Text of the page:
"I wish you would just shut up!"
If this statement is in a thought bubble or a speech bubble it's too late. Our mind will think it's said and our body language will give our game away.
No matter which situation you're in, if you're a leader you need to plan the necessary conversations rather than allowing the unsaid to stymie the power of the dialogue.
In this particular situation, you need to give the person direct feedback. If the impact on others is negative then raise the conversation. Plan it. Write it. Practise it. Whatever it takes to make your conversation have the desired outcome ...maybe it's to 'shut up' or behave differently.
It should be a quick 3 minute conversation. It should be private. It doesn't require a meeting room. We waste enough time in meetings, postponing important conversations or procrastinating in our role as a leader. This is not a 'coaching' conversation - far from it - I call it a 'Yell' conversation and sits at the other end of the conversation continuum where coaching sits.
If you're unsure how to plan, practise and play out this conversation, I recommend you use the SBI technique. Google it or check out my example below.
If you lack confidence in having direct conversations, connect with me and we can arrange a session to enable you to Lead Confidently in your Conversations.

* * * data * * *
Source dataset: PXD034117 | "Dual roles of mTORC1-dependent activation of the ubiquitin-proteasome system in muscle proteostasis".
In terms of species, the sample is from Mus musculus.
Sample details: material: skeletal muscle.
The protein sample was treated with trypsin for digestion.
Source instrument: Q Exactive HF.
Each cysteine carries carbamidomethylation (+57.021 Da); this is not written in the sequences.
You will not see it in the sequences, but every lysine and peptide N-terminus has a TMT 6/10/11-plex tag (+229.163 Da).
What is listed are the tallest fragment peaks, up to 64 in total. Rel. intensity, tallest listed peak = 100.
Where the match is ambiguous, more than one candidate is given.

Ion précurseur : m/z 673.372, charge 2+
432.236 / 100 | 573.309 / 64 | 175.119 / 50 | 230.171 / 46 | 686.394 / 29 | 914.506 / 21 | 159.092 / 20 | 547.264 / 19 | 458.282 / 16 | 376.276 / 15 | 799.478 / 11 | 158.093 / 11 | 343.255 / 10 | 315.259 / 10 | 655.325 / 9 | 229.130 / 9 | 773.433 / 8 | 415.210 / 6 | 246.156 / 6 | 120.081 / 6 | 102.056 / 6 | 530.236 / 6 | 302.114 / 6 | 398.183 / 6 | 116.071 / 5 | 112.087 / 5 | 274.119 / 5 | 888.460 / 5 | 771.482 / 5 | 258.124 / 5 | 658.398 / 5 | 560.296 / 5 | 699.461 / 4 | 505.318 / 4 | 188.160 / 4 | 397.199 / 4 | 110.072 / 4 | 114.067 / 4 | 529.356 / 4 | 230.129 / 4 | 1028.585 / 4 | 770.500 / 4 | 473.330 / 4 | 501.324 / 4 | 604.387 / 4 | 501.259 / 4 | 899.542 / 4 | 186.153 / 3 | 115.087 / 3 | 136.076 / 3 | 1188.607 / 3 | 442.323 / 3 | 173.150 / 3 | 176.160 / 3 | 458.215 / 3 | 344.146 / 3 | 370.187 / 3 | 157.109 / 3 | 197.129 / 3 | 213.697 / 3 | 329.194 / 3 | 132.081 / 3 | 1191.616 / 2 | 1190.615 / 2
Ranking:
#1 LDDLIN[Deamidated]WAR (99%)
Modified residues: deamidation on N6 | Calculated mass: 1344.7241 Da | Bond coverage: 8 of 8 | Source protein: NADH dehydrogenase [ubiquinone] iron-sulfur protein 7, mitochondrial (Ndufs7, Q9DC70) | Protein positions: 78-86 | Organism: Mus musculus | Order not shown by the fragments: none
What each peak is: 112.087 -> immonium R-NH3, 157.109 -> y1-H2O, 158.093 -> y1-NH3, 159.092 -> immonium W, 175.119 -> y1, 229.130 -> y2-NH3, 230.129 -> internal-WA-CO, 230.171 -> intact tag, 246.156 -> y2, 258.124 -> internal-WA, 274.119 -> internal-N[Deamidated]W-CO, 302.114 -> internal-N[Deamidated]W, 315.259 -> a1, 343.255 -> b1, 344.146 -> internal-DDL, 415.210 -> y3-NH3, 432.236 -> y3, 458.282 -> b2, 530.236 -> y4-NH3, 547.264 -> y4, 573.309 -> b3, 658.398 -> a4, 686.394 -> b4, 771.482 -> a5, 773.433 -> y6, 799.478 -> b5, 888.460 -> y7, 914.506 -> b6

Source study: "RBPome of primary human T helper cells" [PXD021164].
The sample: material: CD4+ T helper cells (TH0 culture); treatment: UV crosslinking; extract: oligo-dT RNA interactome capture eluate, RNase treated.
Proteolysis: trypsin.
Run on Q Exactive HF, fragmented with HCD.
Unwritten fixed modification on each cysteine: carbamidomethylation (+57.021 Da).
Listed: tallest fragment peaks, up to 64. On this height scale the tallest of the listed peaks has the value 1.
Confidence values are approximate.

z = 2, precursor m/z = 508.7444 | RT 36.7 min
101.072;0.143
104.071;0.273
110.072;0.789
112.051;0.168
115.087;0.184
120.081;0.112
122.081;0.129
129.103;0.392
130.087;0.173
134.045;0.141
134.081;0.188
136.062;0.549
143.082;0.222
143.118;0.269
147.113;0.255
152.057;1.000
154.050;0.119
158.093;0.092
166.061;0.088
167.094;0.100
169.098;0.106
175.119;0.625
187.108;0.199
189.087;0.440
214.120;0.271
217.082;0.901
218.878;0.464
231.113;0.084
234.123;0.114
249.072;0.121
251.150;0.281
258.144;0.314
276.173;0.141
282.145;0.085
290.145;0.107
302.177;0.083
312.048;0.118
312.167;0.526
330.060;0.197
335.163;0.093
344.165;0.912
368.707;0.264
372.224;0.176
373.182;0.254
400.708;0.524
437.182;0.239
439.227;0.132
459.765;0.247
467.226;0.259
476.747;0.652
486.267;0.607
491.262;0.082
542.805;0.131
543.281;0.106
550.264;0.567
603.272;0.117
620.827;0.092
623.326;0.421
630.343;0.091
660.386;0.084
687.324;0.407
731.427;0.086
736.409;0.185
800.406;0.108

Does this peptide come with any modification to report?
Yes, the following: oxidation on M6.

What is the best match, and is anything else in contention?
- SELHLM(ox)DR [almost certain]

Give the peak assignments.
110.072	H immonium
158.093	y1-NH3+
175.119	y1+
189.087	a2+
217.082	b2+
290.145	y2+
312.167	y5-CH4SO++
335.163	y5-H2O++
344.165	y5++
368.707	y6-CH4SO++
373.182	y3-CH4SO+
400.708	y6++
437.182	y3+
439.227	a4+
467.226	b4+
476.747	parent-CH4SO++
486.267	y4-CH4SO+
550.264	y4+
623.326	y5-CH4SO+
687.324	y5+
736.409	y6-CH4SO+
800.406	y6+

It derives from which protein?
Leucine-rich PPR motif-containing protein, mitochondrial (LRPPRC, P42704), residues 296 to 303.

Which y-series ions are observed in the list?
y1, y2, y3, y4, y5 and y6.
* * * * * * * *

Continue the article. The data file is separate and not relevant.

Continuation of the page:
Situation: John, yesterday at the morning's project X meeting, during the update agenda item.
Behaviour: Your verbal report was repetitive, you actually spoke for 7 minutes and didn't ask anyone for their input - especially when we had all read your report.
Impact: I'm not sure if you noticed, almost everyone switch off, started fidgeting and checking their devices, there was zero engagement from our key folk.
And what's even more effective is an additional piece of the conversation ....
Behaviour: John, we're reporting into the senior stakeholder's meeting tomorrow, what could you do differently? (Pause, leave void for John to report in with a change to his behaviour. Have your thoughts ready to roll if John has no idea.)
Behaviour: Louise, I know, I get nervous and I don't want to forget to share any information. Tomorrow I'll highlight the top five points and then ask specific questions to Mary and Tom.
Impact: John, that's a good start. If you do that, what impact will you have within the group?
Impact: Louise, I'll be able to check if my messages are clear and if there is an understanding and any concerns with our progress.